If you’re reading this hoping it’s something like King’s Quest, I know you’ve only got one question. The answer is yes, you can lose the game by getting stuck in a dungeon for all eternity. Though here it’s easier to avoid than that split-second bullshit with the mouse, so take that as high praise.
Heroine’s Quest looks, at first glance, to be a lesser heard iteration of those old “Something’s Quest” games, or perhaps the Quest for Glory series. You’ll be forgiven for making that assumption because pretty much every subsequent glance tells the same story. It’s a classically pixelated rpg with 320×200 resolution, clunky graphics, left-click-to-walk navigation and a fucking look cursor, meaning your character won’t even gaze in the vague direction of the rampaging wisecracking two headed frost giant until you tell her to. (Which sounds a bit sexist but totally isn’t. Back in my day all video-game characters had that kind of subservient discipline. Of course it meant that a lot of them got grotesquely disembowelled while rapidly spinning through their inventory, looking for something heavier than a gilded towel, but that was a price we were proud to pay.)
I’m pleased to say though, that while heroine’s quest follows that formula, it never feels constrained by it. The combat (and I was slightly surprised to learn there was old fashioned, stat-grindy combat) isn’t turn based but rather based on dodging, blocking and three different mêlée attacks, all of which do different kinds of damage. (and this is just with the warrior. I didn’t have time to check out the other character classes but I’d assume it to be similar). It’s real time skill based and, despite the ferocious clunkiness of it all, still manages to feel like a step forward from the original, not a step back from the modern. It also gives the impression that, while levelling is important, that it’s still second to having good judgment and quick fingers. Which is exactly the kind of lesson modern RPG’s could do with learning.
It’s also metal as hel.
Ragnarok isn’t the kind of term you can employ lightly, it being the goddamn Norse end of the world. And as I’ve mentioned before, any Norse apocalypse is basically the end of the world on “hardcore” setting, with wolves eating gods and all of creation going down in an orgy of death that not only involves but is fucking lead by the gods. Any culture whose eternal reward is basically a training camp for kicking the shit out of all evil is the fucking definition of the term hardcore.
Now, you might think of “hardcore” as primarily an optional game mode that some games see fit to give us, where extra threats, such as starvation and de-hydration are introduced, and so it’s no exaggeration to call Heroine’s Quest hardcore. I froze to death and died of exertion more times than I died of being smashed into mulch by a wandering giant. (Though I was certainly killed by a lot of giants. They wander the wilderness exactly as randomly as I did, but with considerably better resistances to the cold.) I chose the warrior because the game promised they’d be the most straightforward, but the very first mission is “hunt a boar” and between the frostbite-o-meter tm and the exhaustion, even this took a damn long time. I sound annoyed, but probably shouldn’t.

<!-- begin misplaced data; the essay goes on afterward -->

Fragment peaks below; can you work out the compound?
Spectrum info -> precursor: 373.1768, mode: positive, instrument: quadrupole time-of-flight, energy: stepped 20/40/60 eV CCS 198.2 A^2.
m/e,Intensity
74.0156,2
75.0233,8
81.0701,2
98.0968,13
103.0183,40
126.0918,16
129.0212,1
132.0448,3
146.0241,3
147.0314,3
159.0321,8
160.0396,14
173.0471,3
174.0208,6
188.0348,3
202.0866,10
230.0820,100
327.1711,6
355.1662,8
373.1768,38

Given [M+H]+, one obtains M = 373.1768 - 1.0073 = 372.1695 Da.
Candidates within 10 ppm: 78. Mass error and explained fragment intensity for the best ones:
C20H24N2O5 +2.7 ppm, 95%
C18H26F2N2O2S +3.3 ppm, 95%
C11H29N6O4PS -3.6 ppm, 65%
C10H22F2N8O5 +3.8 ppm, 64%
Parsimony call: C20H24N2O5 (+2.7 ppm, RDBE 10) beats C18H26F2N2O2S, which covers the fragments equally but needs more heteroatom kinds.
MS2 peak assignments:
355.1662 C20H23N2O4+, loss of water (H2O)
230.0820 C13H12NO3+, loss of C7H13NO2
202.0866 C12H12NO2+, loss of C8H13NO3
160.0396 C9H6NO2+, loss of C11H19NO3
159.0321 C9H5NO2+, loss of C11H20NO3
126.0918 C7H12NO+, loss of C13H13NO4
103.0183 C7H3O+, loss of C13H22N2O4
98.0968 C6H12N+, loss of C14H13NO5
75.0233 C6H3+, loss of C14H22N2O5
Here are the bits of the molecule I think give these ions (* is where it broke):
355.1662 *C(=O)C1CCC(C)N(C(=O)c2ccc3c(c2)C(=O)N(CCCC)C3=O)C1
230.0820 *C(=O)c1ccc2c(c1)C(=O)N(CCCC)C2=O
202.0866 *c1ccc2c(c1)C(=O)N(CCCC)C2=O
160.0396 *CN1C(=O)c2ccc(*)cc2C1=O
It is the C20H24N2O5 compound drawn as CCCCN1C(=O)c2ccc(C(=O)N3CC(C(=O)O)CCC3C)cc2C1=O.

Winning through felt as rewarding as pulling sustenance from the mouth of winter, because that’s exactly what I did.
Like an apocalyptic trip to Iceland
And according to this website Ragnarok’s already happened, which in my mind justifies the fact that I wear a broadsword every-time I go shopping. Some of my friends have tried to point out that that’s just because I live in England, and thus it only seems like a cold and violent apocalyptic society, but I don’t trust them. Ice giants can be tricky bastards.
All this, however, is ignoring a simple truth. This game isn’t about combat. It’s in there, and it’s fun once you get the hang of it, but the real star of the show is the adventure. It’s a game that’s as much as experiencing a world as it is murdering things in it, and despite the 2d nature of it all, there’s a surprising amount of depth here, both to the story and the lore. Now, admittedly they didn’t write the lore themselves, it being (aside from the occasional doom squirrel) a pretty much accurate representation of Norse mythology. Norse is a mystical, life giving well that games could do to visit more often.
I believe I said once that there should be more vikings in gaming. Now what kind of a dick would I be if I told you to go and not buy this game?
Exactly the kind I am, apparently. Because I can’t tell you to do that. It’s free. (I will tell you to go donate though. These guys deserve it)
Developer: Crystal shard
Publisher: Crystal shard
Released: December 25th, 2013
Score: 8/9 Hammers